By Noel Caballero
Bangkok, Jul 12 (EFE).- Educated, well mannered and with a charming aura, Pita Limjaroenrat looks to be appointed Thailand’s next prime minister with a program aimed at democratically reforming the country’s institutions.
The candidate, 42, leads the progressive party Move Forward, representing a new generation of politicians who antagonize the until now ruling classes and who prevailed in the May 14 elections.
His closeness to people and facility to express himself and connect with all social classes, among other factors, earned the sympathy of young voters and those disenchanted with traditional politics.
Move Forward heads a broad coalition of opposition formations that add up to a large majority in the Lower House, however, for the election of the prime minister, the Senate – completely dominated by conservatives not elected at the polls – also intervenes, making it difficult to appoint him.
Born in 1980 into a wealthy family in Bangkok, Pita’s youth was not far from other boys from wealthy families educated in elite schools abroad, in his case in New Zealand.
Pita returned to the Thai capital to graduate in Finance at Thammasat University, one of the most reputable in the country, to continue his education in the United States, where he completed a master’s degrees in Public Policy and Business Administration at Harvard University and the Massachusetts Institute of Technological.
It was in the US that he began to take medical cannabis to prevent epilepsy problems.
Currently divorced and father of a girl, his separation from actress Chutima Teepanar raised controversy over an accusation of abuse that courts rejected, although Chutima has been an important supporter of his electoral campaign and called Pita a “great father.”
At 25, he took charge of the family business to save it from bankruptcy and 12 years later took the step to become the CEO in Thailand of technology company Grab, similar to Uber in Southeast Asia.
In 2018, Pita made the leap into the political arena by joining the Future Forward party, formed that same year, with which she won a seat in the 2019 elections, an election marked by doubt and that served as a transition after the military dictatorship.
But a controversial court decision in 2020 forced the dissolution of Future Forward and prohibited its then leaders from holding political office, at which time Pita took command of the platform refounded under Move Forward.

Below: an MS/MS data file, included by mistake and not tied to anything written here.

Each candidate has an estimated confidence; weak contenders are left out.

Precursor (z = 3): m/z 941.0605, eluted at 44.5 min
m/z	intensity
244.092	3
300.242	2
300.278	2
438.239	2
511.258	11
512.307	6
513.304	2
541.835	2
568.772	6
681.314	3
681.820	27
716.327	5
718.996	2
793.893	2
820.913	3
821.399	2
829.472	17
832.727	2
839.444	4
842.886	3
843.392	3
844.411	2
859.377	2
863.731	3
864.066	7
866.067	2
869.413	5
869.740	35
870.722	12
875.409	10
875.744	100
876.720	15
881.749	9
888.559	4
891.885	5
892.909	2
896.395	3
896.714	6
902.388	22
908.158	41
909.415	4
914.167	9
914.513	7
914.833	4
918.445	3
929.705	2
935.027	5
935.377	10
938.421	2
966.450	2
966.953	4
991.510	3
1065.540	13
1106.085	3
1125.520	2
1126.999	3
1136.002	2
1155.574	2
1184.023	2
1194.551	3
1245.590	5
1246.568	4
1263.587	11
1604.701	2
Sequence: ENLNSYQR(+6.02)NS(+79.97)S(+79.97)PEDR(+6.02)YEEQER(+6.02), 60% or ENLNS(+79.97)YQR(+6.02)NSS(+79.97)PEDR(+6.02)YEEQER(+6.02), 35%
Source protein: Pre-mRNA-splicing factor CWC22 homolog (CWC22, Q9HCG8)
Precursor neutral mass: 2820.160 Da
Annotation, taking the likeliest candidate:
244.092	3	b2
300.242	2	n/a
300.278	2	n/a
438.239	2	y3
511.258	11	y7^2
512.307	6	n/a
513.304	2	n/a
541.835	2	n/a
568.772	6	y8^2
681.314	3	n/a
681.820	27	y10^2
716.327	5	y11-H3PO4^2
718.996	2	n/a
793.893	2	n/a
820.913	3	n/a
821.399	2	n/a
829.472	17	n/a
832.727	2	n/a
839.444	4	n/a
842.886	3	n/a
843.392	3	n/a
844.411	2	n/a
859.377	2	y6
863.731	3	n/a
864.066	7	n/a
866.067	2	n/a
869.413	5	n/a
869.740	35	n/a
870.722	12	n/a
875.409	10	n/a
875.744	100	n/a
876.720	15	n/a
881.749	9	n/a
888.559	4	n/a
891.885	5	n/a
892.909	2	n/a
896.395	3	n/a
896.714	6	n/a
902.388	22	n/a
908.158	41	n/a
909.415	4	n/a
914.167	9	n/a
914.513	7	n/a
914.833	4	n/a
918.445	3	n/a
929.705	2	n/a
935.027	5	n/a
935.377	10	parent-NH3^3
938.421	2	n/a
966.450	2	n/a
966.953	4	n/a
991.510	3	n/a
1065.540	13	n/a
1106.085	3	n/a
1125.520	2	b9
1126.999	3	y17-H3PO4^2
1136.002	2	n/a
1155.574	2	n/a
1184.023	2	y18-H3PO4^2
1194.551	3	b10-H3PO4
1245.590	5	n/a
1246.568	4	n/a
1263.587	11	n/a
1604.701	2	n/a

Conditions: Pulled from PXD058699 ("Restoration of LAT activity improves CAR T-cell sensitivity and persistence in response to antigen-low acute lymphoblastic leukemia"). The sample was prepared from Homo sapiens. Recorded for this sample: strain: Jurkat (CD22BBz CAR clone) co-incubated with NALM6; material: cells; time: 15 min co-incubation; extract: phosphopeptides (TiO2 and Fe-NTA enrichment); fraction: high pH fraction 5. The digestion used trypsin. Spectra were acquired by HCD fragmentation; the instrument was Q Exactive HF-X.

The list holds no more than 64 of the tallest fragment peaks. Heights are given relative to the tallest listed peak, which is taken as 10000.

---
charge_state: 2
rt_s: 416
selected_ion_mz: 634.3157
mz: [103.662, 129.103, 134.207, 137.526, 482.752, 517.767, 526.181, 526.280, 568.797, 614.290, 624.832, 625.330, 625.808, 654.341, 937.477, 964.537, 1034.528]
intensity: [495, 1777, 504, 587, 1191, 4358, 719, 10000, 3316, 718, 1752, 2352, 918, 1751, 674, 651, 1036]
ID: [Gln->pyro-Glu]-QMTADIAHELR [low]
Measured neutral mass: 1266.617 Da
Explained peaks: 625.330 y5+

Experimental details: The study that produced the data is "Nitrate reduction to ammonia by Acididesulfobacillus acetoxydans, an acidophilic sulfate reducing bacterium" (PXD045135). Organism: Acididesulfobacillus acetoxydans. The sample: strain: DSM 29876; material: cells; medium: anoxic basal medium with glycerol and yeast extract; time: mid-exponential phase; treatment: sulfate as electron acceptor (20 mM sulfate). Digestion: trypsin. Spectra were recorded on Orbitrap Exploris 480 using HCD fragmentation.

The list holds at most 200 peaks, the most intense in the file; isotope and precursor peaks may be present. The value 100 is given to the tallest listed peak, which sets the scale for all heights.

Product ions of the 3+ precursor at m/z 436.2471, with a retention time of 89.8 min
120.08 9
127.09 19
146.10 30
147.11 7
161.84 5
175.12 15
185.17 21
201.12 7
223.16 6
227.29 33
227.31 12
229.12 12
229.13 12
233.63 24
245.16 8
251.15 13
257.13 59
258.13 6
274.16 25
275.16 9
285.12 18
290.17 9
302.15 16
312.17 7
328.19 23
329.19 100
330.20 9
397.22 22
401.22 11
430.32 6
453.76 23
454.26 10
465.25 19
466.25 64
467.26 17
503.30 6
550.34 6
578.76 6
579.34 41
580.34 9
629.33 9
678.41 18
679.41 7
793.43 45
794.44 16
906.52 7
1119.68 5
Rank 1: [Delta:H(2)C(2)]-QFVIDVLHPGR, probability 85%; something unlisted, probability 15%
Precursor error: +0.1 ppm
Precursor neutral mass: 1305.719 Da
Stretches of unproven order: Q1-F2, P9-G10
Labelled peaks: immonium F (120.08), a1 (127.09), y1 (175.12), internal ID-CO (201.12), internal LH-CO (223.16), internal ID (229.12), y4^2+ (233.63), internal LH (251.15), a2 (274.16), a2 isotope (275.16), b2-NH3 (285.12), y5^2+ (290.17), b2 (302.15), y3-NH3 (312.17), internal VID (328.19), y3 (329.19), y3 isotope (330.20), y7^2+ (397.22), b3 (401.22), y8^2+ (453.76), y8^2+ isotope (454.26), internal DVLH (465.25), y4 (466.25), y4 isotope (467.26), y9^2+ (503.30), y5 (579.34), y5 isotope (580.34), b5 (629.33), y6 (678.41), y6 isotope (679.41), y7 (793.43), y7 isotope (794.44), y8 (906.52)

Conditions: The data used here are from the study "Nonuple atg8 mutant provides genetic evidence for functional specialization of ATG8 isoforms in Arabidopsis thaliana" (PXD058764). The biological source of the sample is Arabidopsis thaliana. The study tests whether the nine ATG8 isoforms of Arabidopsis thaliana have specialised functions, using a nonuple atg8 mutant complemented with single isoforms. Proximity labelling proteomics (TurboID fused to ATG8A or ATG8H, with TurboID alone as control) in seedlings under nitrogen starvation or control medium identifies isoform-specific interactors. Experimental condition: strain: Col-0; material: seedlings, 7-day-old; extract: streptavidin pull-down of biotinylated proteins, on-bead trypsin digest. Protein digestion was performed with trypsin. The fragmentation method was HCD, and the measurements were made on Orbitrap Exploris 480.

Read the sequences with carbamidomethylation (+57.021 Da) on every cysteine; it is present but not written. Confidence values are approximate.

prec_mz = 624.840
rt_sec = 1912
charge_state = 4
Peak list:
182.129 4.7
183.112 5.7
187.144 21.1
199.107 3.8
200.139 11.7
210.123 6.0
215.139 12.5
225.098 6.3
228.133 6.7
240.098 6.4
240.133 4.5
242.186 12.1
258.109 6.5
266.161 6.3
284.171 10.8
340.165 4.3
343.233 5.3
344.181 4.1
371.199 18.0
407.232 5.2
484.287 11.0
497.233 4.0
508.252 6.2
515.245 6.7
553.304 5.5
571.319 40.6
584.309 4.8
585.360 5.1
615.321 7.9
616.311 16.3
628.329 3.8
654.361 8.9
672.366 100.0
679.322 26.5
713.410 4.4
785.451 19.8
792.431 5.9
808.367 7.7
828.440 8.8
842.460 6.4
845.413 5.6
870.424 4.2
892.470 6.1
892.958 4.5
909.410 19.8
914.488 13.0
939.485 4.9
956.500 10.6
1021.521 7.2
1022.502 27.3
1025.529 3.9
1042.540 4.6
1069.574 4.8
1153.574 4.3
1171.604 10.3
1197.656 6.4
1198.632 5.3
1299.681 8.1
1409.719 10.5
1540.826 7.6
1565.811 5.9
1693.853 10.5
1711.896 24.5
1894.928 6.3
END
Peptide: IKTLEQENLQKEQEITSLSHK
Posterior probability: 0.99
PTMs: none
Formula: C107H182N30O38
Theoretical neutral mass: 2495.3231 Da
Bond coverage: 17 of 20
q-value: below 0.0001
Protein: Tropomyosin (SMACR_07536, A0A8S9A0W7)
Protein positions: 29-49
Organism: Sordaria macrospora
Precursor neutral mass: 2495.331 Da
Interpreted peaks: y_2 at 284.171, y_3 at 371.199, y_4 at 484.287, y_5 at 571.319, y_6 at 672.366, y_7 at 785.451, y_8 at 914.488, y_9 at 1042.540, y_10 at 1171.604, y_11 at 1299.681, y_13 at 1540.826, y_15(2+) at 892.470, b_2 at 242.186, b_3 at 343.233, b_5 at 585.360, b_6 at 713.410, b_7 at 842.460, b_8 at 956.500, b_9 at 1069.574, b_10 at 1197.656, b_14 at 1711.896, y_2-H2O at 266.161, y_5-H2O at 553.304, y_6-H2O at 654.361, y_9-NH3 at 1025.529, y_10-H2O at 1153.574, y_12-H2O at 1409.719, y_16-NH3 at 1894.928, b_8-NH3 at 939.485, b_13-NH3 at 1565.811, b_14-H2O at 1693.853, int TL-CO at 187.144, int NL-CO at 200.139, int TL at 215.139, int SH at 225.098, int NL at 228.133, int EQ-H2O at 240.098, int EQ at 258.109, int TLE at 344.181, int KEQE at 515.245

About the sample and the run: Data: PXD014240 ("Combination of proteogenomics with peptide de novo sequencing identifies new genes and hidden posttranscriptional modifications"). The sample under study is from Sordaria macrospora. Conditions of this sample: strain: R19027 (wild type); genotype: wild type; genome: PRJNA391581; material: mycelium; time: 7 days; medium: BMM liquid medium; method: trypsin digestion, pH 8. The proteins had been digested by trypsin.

During the electoral campaign, the young politician said he promised to abolish compulsory military recruitment and reform the army, decentralize the country, fight monopolies and promote a legal reform of the controversial law that protects the all-powerful monarchy.
Despite the fact that the coalition he commands brings together 312 of the 500 seats in Parliament, Pita needs the support of other parties or members of the Senate – formed by 250 senators elected by the former military junta – to reach 376 seats, or the absolute majority in the bicameral vote, and be appointed prime minister.
The main obstacle to gaining the favor of the senators is their firm promise to present an amendment to Article 112 of the Penal Code, known as the royal defamation law, which punishes anyone who insults members of the monarchy with between three to 15 years in prison.
Move Forward, which has the support of the young protesters in 2020 who are demanding a deep democratic reform, wants to reduce the penalties for royal defamation and that this can only be denounced by the Office of the Royal Household – whereas currently anyone can file a complaint.
Should he win the endorsements and become Thailand’s 30th prime minister – the youngest in 77 years – Pita will continue to face other risks that could end his political career.
The Electoral Commission is investigating whether Pita knowingly breached the conditions to register as a parliamentary candidate due to the possession of shares in a communication company, which is prohibited by electoral rules.
The convoluted complaint focuses on 42,000 titles of the iTV channel, which represent 0.0035 percent of the total shares of this chain closed in 2007, which the politician administered as part of the family trust after the death of his father in 2006.
The company created to manage the television channel, withdrawn from the stock market in 2014, cannot be liquidated due to a long-standing litigation that is still ongoing for a series of damages as a result of its insolvency.